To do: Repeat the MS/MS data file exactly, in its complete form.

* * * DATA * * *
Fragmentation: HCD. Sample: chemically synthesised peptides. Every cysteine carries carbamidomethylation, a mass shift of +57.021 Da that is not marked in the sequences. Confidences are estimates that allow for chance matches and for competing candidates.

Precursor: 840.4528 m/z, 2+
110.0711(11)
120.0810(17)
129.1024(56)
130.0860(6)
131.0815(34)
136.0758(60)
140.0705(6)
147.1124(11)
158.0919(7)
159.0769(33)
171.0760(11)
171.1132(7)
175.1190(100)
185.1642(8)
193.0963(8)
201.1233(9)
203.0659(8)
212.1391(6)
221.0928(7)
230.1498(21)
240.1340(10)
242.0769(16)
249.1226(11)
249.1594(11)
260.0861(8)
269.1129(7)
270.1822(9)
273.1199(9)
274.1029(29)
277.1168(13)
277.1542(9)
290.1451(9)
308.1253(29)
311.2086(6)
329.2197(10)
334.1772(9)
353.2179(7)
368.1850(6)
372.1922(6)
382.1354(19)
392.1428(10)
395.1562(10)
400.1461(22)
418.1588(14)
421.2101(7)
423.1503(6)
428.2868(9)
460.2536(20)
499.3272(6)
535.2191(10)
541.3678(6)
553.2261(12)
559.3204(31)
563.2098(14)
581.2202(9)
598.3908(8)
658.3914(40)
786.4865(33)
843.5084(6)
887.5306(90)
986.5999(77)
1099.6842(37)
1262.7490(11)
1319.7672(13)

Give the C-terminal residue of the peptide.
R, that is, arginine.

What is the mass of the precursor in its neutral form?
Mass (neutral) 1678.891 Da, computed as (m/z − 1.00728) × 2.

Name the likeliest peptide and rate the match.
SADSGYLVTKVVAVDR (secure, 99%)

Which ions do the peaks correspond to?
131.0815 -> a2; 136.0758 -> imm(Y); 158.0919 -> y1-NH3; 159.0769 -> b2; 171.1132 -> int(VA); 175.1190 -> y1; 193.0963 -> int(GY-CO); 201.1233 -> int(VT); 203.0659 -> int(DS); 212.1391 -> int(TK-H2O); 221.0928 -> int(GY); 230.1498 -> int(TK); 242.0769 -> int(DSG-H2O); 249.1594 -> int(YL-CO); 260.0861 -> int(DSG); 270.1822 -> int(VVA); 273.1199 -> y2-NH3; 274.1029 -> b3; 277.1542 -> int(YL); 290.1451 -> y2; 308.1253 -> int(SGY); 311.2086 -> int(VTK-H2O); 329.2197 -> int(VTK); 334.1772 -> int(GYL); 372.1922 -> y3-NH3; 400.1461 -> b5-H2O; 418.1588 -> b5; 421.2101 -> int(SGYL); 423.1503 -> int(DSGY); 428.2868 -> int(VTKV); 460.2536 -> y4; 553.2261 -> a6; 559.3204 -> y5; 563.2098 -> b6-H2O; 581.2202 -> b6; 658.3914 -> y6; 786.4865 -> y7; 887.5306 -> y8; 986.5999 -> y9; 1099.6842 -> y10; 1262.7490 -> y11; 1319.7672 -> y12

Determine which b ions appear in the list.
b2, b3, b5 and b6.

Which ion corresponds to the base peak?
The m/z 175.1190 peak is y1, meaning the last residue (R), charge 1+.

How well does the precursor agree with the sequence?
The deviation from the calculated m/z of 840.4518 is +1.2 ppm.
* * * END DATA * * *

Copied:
Fragmentation: HCD. Sample: chemically synthesised peptides. Every cysteine carries carbamidomethylation, a mass shift of +57.021 Da that is not marked in the sequences. Confidences are estimates that allow for chance matches and for competing candidates.

Precursor: 840.4528 m/z, 2+
110.0711(11)
120.0810(17)
129.1024(56)
130.0860(6)
131.0815(34)
136.0758(60)
140.0705(6)
147.1124(11)
158.0919(7)
159.0769(33)
171.0760(11)
171.1132(7)
175.1190(100)
185.1642(8)
193.0963(8)
201.1233(9)
203.0659(8)
212.1391(6)
221.0928(7)
230.1498(21)
240.1340(10)
242.0769(16)
249.1226(11)
249.1594(11)
260.0861(8)
269.1129(7)
270.1822(9)
273.1199(9)
274.1029(29)
277.1168(13)
277.1542(9)
290.1451(9)
308.1253(29)
311.2086(6)
329.2197(10)
334.1772(9)
353.2179(7)
368.1850(6)
372.1922(6)
382.1354(19)
392.1428(10)
395.1562(10)
400.1461(22)
418.1588(14)
421.2101(7)
423.1503(6)
428.2868(9)
460.2536(20)
499.3272(6)
535.2191(10)
541.3678(6)
553.2261(12)
559.3204(31)
563.2098(14)
581.2202(9)
598.3908(8)
658.3914(40)
786.4865(33)
843.5084(6)
887.5306(90)
986.5999(77)
1099.6842(37)
1262.7490(11)
1319.7672(13)

Give the C-terminal residue of the peptide.
R, that is, arginine.

What is the mass of the precursor in its neutral form?
Mass (neutral) 1678.891 Da, computed as (m/z − 1.00728) × 2.

Name the likeliest peptide and rate the match.
SADSGYLVTKVVAVDR (secure, 99%)

Which ions do the peaks correspond to?
131.0815 -> a2; 136.0758 -> imm(Y); 158.0919 -> y1-NH3; 159.0769 -> b2; 171.1132 -> int(VA); 175.1190 -> y1; 193.0963 -> int(GY-CO); 201.1233 -> int(VT); 203.0659 -> int(DS); 212.1391 -> int(TK-H2O); 221.0928 -> int(GY); 230.1498 -> int(TK); 242.0769 -> int(DSG-H2O); 249.1594 -> int(YL-CO); 260.0861 -> int(DSG); 270.1822 -> int(VVA); 273.1199 -> y2-NH3; 274.1029 -> b3; 277.1542 -> int(YL); 290.1451 -> y2; 308.1253 -> int(SGY); 311.2086 -> int(VTK-H2O); 329.2197 -> int(VTK); 334.1772 -> int(GYL); 372.1922 -> y3-NH3; 400.1461 -> b5-H2O; 418.1588 -> b5; 421.2101 -> int(SGYL); 423.1503 -> int(DSGY); 428.2868 -> int(VTKV); 460.2536 -> y4; 553.2261 -> a6; 559.3204 -> y5; 563.2098 -> b6-H2O; 581.2202 -> b6; 658.3914 -> y6; 786.4865 -> y7; 887.5306 -> y8; 986.5999 -> y9; 1099.6842 -> y10; 1262.7490 -> y11; 1319.7672 -> y12

Determine which b ions appear in the list.
b2, b3, b5 and b6.

Which ion corresponds to the base peak?
The m/z 175.1190 peak is y1, meaning the last residue (R), charge 1+.

How well does the precursor agree with the sequence?
The deviation from the calculated m/z of 840.4518 is +1.2 ppm.